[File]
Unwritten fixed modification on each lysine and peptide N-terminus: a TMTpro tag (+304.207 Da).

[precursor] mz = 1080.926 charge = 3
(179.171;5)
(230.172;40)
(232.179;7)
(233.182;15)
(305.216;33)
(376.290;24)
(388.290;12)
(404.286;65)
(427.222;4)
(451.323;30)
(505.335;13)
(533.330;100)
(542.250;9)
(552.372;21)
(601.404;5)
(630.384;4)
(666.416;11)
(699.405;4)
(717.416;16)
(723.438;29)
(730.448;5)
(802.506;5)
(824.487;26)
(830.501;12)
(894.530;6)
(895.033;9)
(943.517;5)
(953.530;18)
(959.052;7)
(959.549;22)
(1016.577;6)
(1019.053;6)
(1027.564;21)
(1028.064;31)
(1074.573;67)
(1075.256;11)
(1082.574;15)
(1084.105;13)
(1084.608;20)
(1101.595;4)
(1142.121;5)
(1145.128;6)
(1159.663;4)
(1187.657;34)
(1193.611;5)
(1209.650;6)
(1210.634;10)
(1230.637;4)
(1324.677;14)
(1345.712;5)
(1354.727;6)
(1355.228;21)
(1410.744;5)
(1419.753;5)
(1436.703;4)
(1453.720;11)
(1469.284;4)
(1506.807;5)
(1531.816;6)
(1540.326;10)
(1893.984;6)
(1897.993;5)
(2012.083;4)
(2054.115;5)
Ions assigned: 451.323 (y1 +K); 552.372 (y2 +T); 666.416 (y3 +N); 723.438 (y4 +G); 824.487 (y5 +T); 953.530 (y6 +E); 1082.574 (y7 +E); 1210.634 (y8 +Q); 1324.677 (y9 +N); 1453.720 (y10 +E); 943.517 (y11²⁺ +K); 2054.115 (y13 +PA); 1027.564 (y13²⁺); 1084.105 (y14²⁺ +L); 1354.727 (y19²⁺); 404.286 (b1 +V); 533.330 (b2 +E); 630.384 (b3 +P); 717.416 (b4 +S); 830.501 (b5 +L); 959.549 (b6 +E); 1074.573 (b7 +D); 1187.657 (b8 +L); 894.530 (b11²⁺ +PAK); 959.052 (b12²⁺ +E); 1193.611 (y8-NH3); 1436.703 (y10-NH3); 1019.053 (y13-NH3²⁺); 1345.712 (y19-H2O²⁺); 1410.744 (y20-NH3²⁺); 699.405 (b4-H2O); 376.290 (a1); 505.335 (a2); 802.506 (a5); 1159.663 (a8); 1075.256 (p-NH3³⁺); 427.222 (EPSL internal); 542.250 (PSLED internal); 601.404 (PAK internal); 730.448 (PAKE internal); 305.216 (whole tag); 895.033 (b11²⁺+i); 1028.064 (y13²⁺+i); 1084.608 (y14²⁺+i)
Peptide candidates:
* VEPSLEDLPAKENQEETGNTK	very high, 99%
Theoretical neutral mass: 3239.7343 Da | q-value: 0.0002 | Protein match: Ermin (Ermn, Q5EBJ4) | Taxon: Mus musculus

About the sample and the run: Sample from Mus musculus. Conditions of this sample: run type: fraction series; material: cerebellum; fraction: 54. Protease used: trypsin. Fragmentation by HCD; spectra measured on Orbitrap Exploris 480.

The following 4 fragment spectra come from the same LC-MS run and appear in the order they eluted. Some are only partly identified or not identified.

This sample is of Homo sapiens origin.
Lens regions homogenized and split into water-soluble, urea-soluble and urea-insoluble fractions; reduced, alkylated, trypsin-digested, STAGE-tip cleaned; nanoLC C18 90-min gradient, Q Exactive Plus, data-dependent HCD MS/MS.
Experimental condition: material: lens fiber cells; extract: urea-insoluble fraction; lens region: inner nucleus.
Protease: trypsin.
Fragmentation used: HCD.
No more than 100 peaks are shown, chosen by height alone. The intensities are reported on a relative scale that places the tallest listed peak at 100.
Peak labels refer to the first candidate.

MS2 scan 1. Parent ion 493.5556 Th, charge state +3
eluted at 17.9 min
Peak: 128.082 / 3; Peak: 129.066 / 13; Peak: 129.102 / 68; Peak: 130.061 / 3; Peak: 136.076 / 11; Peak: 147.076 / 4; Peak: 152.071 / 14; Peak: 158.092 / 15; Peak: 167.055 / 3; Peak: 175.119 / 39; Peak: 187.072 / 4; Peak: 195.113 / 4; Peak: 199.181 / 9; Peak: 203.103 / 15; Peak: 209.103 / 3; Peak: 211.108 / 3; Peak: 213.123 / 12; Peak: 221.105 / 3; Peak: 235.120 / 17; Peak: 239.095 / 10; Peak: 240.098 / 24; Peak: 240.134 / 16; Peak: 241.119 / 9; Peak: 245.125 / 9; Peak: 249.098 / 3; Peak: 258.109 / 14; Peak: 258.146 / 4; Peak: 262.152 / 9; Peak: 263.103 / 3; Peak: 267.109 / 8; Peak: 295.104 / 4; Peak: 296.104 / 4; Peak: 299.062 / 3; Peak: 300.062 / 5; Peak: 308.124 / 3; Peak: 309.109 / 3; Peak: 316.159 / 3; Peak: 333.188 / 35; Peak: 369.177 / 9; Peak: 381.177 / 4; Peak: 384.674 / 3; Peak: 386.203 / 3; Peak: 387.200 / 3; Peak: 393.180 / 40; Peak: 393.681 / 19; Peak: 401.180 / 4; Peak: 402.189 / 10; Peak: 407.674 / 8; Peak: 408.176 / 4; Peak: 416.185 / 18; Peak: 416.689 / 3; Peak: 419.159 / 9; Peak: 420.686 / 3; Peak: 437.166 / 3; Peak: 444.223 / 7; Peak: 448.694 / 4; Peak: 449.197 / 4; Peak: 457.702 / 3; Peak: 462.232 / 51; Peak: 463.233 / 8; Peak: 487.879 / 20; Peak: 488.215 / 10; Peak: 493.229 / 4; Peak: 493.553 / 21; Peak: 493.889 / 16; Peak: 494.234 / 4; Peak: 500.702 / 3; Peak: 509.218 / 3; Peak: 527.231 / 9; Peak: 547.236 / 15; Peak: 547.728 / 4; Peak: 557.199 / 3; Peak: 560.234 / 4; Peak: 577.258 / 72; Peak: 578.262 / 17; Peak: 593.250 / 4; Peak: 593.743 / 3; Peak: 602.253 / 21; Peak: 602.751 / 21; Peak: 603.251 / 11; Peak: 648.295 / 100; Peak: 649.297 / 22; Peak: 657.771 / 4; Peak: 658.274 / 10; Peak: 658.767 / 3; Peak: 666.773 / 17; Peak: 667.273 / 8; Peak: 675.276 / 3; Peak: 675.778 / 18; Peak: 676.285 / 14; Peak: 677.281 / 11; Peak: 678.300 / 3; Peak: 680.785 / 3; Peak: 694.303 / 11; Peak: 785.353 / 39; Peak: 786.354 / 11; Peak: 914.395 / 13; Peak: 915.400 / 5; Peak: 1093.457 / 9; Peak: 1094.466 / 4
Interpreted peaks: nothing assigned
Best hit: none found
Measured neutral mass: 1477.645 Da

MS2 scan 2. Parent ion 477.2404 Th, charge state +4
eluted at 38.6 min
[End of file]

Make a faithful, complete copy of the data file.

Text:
Unwritten fixed modification on each lysine and peptide N-terminus: a TMTpro tag (+304.207 Da).

[precursor] mz = 1080.926 charge = 3
(179.171;5)
(230.172;40)
(232.179;7)
(233.182;15)
(305.216;33)
(376.290;24)
(388.290;12)
(404.286;65)
(427.222;4)
(451.323;30)
(505.335;13)
(533.330;100)
(542.250;9)
(552.372;21)
(601.404;5)
(630.384;4)
(666.416;11)
(699.405;4)
(717.416;16)
(723.438;29)
(730.448;5)
(802.506;5)
(824.487;26)
(830.501;12)
(894.530;6)
(895.033;9)
(943.517;5)
(953.530;18)
(959.052;7)
(959.549;22)
(1016.577;6)
(1019.053;6)
(1027.564;21)
(1028.064;31)
(1074.573;67)
(1075.256;11)
(1082.574;15)
(1084.105;13)
(1084.608;20)
(1101.595;4)
(1142.121;5)
(1145.128;6)
(1159.663;4)
(1187.657;34)
(1193.611;5)
(1209.650;6)
(1210.634;10)
(1230.637;4)
(1324.677;14)
(1345.712;5)
(1354.727;6)
(1355.228;21)
(1410.744;5)
(1419.753;5)
(1436.703;4)
(1453.720;11)
(1469.284;4)
(1506.807;5)
(1531.816;6)
(1540.326;10)
(1893.984;6)
(1897.993;5)
(2012.083;4)
(2054.115;5)
Ions assigned: 451.323 (y1 +K); 552.372 (y2 +T); 666.416 (y3 +N); 723.438 (y4 +G); 824.487 (y5 +T); 953.530 (y6 +E); 1082.574 (y7 +E); 1210.634 (y8 +Q); 1324.677 (y9 +N); 1453.720 (y10 +E); 943.517 (y11²⁺ +K); 2054.115 (y13 +PA); 1027.564 (y13²⁺); 1084.105 (y14²⁺ +L); 1354.727 (y19²⁺); 404.286 (b1 +V); 533.330 (b2 +E); 630.384 (b3 +P); 717.416 (b4 +S); 830.501 (b5 +L); 959.549 (b6 +E); 1074.573 (b7 +D); 1187.657 (b8 +L); 894.530 (b11²⁺ +PAK); 959.052 (b12²⁺ +E); 1193.611 (y8-NH3); 1436.703 (y10-NH3); 1019.053 (y13-NH3²⁺); 1345.712 (y19-H2O²⁺); 1410.744 (y20-NH3²⁺); 699.405 (b4-H2O); 376.290 (a1); 505.335 (a2); 802.506 (a5); 1159.663 (a8); 1075.256 (p-NH3³⁺); 427.222 (EPSL internal); 542.250 (PSLED internal); 601.404 (PAK internal); 730.448 (PAKE internal); 305.216 (whole tag); 895.033 (b11²⁺+i); 1028.064 (y13²⁺+i); 1084.608 (y14²⁺+i)
Peptide candidates:
* VEPSLEDLPAKENQEETGNTK	very high, 99%
Theoretical neutral mass: 3239.7343 Da | q-value: 0.0002 | Protein match: Ermin (Ermn, Q5EBJ4) | Taxon: Mus musculus

About the sample and the run: Sample from Mus musculus. Conditions of this sample: run type: fraction series; material: cerebellum; fraction: 54. Protease used: trypsin. Fragmentation by HCD; spectra measured on Orbitrap Exploris 480.

The following 4 fragment spectra come from the same LC-MS run and appear in the order they eluted. Some are only partly identified or not identified.

This sample is of Homo sapiens origin.
Lens regions homogenized and split into water-soluble, urea-soluble and urea-insoluble fractions; reduced, alkylated, trypsin-digested, STAGE-tip cleaned; nanoLC C18 90-min gradient, Q Exactive Plus, data-dependent HCD MS/MS.
Experimental condition: material: lens fiber cells; extract: urea-insoluble fraction; lens region: inner nucleus.
Protease: trypsin.
Fragmentation used: HCD.
No more than 100 peaks are shown, chosen by height alone. The intensities are reported on a relative scale that places the tallest listed peak at 100.
Peak labels refer to the first candidate.

MS2 scan 1. Parent ion 493.5556 Th, charge state +3
eluted at 17.9 min
Peak: 128.082 / 3; Peak: 129.066 / 13; Peak: 129.102 / 68; Peak: 130.061 / 3; Peak: 136.076 / 11; Peak: 147.076 / 4; Peak: 152.071 / 14; Peak: 158.092 / 15; Peak: 167.055 / 3; Peak: 175.119 / 39; Peak: 187.072 / 4; Peak: 195.113 / 4; Peak: 199.181 / 9; Peak: 203.103 / 15; Peak: 209.103 / 3; Peak: 211.108 / 3; Peak: 213.123 / 12; Peak: 221.105 / 3; Peak: 235.120 / 17; Peak: 239.095 / 10; Peak: 240.098 / 24; Peak: 240.134 / 16; Peak: 241.119 / 9; Peak: 245.125 / 9; Peak: 249.098 / 3; Peak: 258.109 / 14; Peak: 258.146 / 4; Peak: 262.152 / 9; Peak: 263.103 / 3; Peak: 267.109 / 8; Peak: 295.104 / 4; Peak: 296.104 / 4; Peak: 299.062 / 3; Peak: 300.062 / 5; Peak: 308.124 / 3; Peak: 309.109 / 3; Peak: 316.159 / 3; Peak: 333.188 / 35; Peak: 369.177 / 9; Peak: 381.177 / 4; Peak: 384.674 / 3; Peak: 386.203 / 3; Peak: 387.200 / 3; Peak: 393.180 / 40; Peak: 393.681 / 19; Peak: 401.180 / 4; Peak: 402.189 / 10; Peak: 407.674 / 8; Peak: 408.176 / 4; Peak: 416.185 / 18; Peak: 416.689 / 3; Peak: 419.159 / 9; Peak: 420.686 / 3; Peak: 437.166 / 3; Peak: 444.223 / 7; Peak: 448.694 / 4; Peak: 449.197 / 4; Peak: 457.702 / 3; Peak: 462.232 / 51; Peak: 463.233 / 8; Peak: 487.879 / 20; Peak: 488.215 / 10; Peak: 493.229 / 4; Peak: 493.553 / 21; Peak: 493.889 / 16; Peak: 494.234 / 4; Peak: 500.702 / 3; Peak: 509.218 / 3; Peak: 527.231 / 9; Peak: 547.236 / 15; Peak: 547.728 / 4; Peak: 557.199 / 3; Peak: 560.234 / 4; Peak: 577.258 / 72; Peak: 578.262 / 17; Peak: 593.250 / 4; Peak: 593.743 / 3; Peak: 602.253 / 21; Peak: 602.751 / 21; Peak: 603.251 / 11; Peak: 648.295 / 100; Peak: 649.297 / 22; Peak: 657.771 / 4; Peak: 658.274 / 10; Peak: 658.767 / 3; Peak: 666.773 / 17; Peak: 667.273 / 8; Peak: 675.276 / 3; Peak: 675.778 / 18; Peak: 676.285 / 14; Peak: 677.281 / 11; Peak: 678.300 / 3; Peak: 680.785 / 3; Peak: 694.303 / 11; Peak: 785.353 / 39; Peak: 786.354 / 11; Peak: 914.395 / 13; Peak: 915.400 / 5; Peak: 1093.457 / 9; Peak: 1094.466 / 4
Interpreted peaks: nothing assigned
Best hit: none found
Measured neutral mass: 1477.645 Da

MS2 scan 2. Parent ion 477.2404 Th, charge state +4
eluted at 38.6 min